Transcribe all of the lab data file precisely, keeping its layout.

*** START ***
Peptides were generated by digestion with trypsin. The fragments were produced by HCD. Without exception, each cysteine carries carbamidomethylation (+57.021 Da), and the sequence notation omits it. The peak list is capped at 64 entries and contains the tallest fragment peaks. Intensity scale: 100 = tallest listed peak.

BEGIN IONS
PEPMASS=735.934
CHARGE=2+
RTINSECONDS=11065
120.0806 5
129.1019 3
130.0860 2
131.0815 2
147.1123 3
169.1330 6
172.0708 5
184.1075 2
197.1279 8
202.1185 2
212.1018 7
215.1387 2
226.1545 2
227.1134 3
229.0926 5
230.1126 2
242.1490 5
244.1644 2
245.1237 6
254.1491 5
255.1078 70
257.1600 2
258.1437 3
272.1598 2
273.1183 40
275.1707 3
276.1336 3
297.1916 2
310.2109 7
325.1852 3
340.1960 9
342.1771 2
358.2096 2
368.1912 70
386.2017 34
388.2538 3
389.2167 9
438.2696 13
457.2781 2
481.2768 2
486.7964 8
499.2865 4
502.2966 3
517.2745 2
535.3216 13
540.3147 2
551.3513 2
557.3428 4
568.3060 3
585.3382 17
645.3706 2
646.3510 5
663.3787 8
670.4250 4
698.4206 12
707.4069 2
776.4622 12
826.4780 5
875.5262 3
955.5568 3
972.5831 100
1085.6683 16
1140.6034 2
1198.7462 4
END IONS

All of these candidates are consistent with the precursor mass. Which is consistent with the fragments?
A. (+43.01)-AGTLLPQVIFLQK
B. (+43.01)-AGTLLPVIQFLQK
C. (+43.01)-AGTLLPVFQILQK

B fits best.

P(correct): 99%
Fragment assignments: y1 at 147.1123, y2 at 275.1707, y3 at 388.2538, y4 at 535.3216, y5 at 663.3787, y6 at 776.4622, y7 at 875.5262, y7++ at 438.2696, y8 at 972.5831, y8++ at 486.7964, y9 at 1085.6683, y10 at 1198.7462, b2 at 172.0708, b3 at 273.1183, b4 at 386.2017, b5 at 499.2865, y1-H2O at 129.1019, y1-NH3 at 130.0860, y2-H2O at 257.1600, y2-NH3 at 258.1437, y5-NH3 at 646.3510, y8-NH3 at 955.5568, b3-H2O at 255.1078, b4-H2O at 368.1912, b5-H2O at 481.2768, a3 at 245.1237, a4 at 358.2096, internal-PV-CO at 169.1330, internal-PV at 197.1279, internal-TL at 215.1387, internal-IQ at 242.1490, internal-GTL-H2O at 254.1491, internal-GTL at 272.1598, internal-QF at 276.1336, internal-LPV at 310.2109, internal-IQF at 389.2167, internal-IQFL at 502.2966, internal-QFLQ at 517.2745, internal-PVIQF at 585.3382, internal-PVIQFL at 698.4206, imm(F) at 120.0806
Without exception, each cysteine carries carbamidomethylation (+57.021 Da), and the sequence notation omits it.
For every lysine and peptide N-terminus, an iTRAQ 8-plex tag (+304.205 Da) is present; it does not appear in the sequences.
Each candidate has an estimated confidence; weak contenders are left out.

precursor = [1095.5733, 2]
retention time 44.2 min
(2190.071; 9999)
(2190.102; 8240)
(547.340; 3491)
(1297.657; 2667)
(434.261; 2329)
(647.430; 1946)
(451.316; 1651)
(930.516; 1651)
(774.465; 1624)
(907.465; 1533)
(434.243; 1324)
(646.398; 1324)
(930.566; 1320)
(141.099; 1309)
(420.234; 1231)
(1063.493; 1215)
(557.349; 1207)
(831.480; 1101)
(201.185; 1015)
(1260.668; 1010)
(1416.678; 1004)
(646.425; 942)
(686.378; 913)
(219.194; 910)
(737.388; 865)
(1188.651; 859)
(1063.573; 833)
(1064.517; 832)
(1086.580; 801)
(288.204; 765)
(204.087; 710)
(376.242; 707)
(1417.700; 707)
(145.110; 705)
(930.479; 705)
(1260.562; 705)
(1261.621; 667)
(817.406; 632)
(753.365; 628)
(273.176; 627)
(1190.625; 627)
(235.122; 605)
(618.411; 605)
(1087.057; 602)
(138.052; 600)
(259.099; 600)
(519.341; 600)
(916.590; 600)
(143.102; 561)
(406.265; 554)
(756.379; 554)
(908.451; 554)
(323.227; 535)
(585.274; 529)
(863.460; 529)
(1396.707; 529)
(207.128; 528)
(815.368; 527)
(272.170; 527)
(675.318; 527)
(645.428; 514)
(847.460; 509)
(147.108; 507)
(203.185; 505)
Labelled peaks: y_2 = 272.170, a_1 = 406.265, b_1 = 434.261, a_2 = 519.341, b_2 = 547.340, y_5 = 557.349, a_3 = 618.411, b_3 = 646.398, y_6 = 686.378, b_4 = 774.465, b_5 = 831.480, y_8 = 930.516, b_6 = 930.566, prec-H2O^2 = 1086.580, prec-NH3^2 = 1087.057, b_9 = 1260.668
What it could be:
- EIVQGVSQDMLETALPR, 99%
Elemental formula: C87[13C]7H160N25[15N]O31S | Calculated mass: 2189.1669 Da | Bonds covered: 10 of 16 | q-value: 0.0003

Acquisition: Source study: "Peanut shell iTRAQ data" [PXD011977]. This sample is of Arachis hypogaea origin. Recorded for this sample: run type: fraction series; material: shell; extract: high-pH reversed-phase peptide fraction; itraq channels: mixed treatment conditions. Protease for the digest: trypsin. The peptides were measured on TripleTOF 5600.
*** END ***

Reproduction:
Peptides were generated by digestion with trypsin. The fragments were produced by HCD. Without exception, each cysteine carries carbamidomethylation (+57.021 Da), and the sequence notation omits it. The peak list is capped at 64 entries and contains the tallest fragment peaks. Intensity scale: 100 = tallest listed peak.

BEGIN IONS
PEPMASS=735.934
CHARGE=2+
RTINSECONDS=11065
120.0806 5
129.1019 3
130.0860 2
131.0815 2
147.1123 3
169.1330 6
172.0708 5
184.1075 2
197.1279 8
202.1185 2
212.1018 7
215.1387 2
226.1545 2
227.1134 3
229.0926 5
230.1126 2
242.1490 5
244.1644 2
245.1237 6
254.1491 5
255.1078 70
257.1600 2
258.1437 3
272.1598 2
273.1183 40
275.1707 3
276.1336 3
297.1916 2
310.2109 7
325.1852 3
340.1960 9
342.1771 2
358.2096 2
368.1912 70
386.2017 34
388.2538 3
389.2167 9
438.2696 13
457.2781 2
481.2768 2
486.7964 8
499.2865 4
502.2966 3
517.2745 2
535.3216 13
540.3147 2
551.3513 2
557.3428 4
568.3060 3
585.3382 17
645.3706 2
646.3510 5
663.3787 8
670.4250 4
698.4206 12
707.4069 2
776.4622 12
826.4780 5
875.5262 3
955.5568 3
972.5831 100
1085.6683 16
1140.6034 2
1198.7462 4
END IONS

All of these candidates are consistent with the precursor mass. Which is consistent with the fragments?
A. (+43.01)-AGTLLPQVIFLQK
B. (+43.01)-AGTLLPVIQFLQK
C. (+43.01)-AGTLLPVFQILQK

B fits best.

P(correct): 99%
Fragment assignments: y1 at 147.1123, y2 at 275.1707, y3 at 388.2538, y4 at 535.3216, y5 at 663.3787, y6 at 776.4622, y7 at 875.5262, y7++ at 438.2696, y8 at 972.5831, y8++ at 486.7964, y9 at 1085.6683, y10 at 1198.7462, b2 at 172.0708, b3 at 273.1183, b4 at 386.2017, b5 at 499.2865, y1-H2O at 129.1019, y1-NH3 at 130.0860, y2-H2O at 257.1600, y2-NH3 at 258.1437, y5-NH3 at 646.3510, y8-NH3 at 955.5568, b3-H2O at 255.1078, b4-H2O at 368.1912, b5-H2O at 481.2768, a3 at 245.1237, a4 at 358.2096, internal-PV-CO at 169.1330, internal-PV at 197.1279, internal-TL at 215.1387, internal-IQ at 242.1490, internal-GTL-H2O at 254.1491, internal-GTL at 272.1598, internal-QF at 276.1336, internal-LPV at 310.2109, internal-IQF at 389.2167, internal-IQFL at 502.2966, internal-QFLQ at 517.2745, internal-PVIQF at 585.3382, internal-PVIQFL at 698.4206, imm(F) at 120.0806
Without exception, each cysteine carries carbamidomethylation (+57.021 Da), and the sequence notation omits it.
For every lysine and peptide N-terminus, an iTRAQ 8-plex tag (+304.205 Da) is present; it does not appear in the sequences.
Each candidate has an estimated confidence; weak contenders are left out.

precursor = [1095.5733, 2]
retention time 44.2 min
(2190.071; 9999)
(2190.102; 8240)
(547.340; 3491)
(1297.657; 2667)
(434.261; 2329)
(647.430; 1946)
(451.316; 1651)
(930.516; 1651)
(774.465; 1624)
(907.465; 1533)
(434.243; 1324)
(646.398; 1324)
(930.566; 1320)
(141.099; 1309)
(420.234; 1231)
(1063.493; 1215)
(557.349; 1207)
(831.480; 1101)
(201.185; 1015)
(1260.668; 1010)
(1416.678; 1004)
(646.425; 942)
(686.378; 913)
(219.194; 910)
(737.388; 865)
(1188.651; 859)
(1063.573; 833)
(1064.517; 832)
(1086.580; 801)
(288.204; 765)
(204.087; 710)
(376.242; 707)
(1417.700; 707)
(145.110; 705)
(930.479; 705)
(1260.562; 705)
(1261.621; 667)
(817.406; 632)
(753.365; 628)
(273.176; 627)
(1190.625; 627)
(235.122; 605)
(618.411; 605)
(1087.057; 602)
(138.052; 600)
(259.099; 600)
(519.341; 600)
(916.590; 600)
(143.102; 561)
(406.265; 554)
(756.379; 554)
(908.451; 554)
(323.227; 535)
(585.274; 529)
(863.460; 529)
(1396.707; 529)
(207.128; 528)
(815.368; 527)
(272.170; 527)
(675.318; 527)
(645.428; 514)
(847.460; 509)
(147.108; 507)
(203.185; 505)
Labelled peaks: y_2 = 272.170, a_1 = 406.265, b_1 = 434.261, a_2 = 519.341, b_2 = 547.340, y_5 = 557.349, a_3 = 618.411, b_3 = 646.398, y_6 = 686.378, b_4 = 774.465, b_5 = 831.480, y_8 = 930.516, b_6 = 930.566, prec-H2O^2 = 1086.580, prec-NH3^2 = 1087.057, b_9 = 1260.668
What it could be:
- EIVQGVSQDMLETALPR, 99%
Elemental formula: C87[13C]7H160N25[15N]O31S | Calculated mass: 2189.1669 Da | Bonds covered: 10 of 16 | q-value: 0.0003

Acquisition: Source study: "Peanut shell iTRAQ data" [PXD011977]. This sample is of Arachis hypogaea origin. Recorded for this sample: run type: fraction series; material: shell; extract: high-pH reversed-phase peptide fraction; itraq channels: mixed treatment conditions. Protease for the digest: trypsin. The peptides were measured on TripleTOF 5600.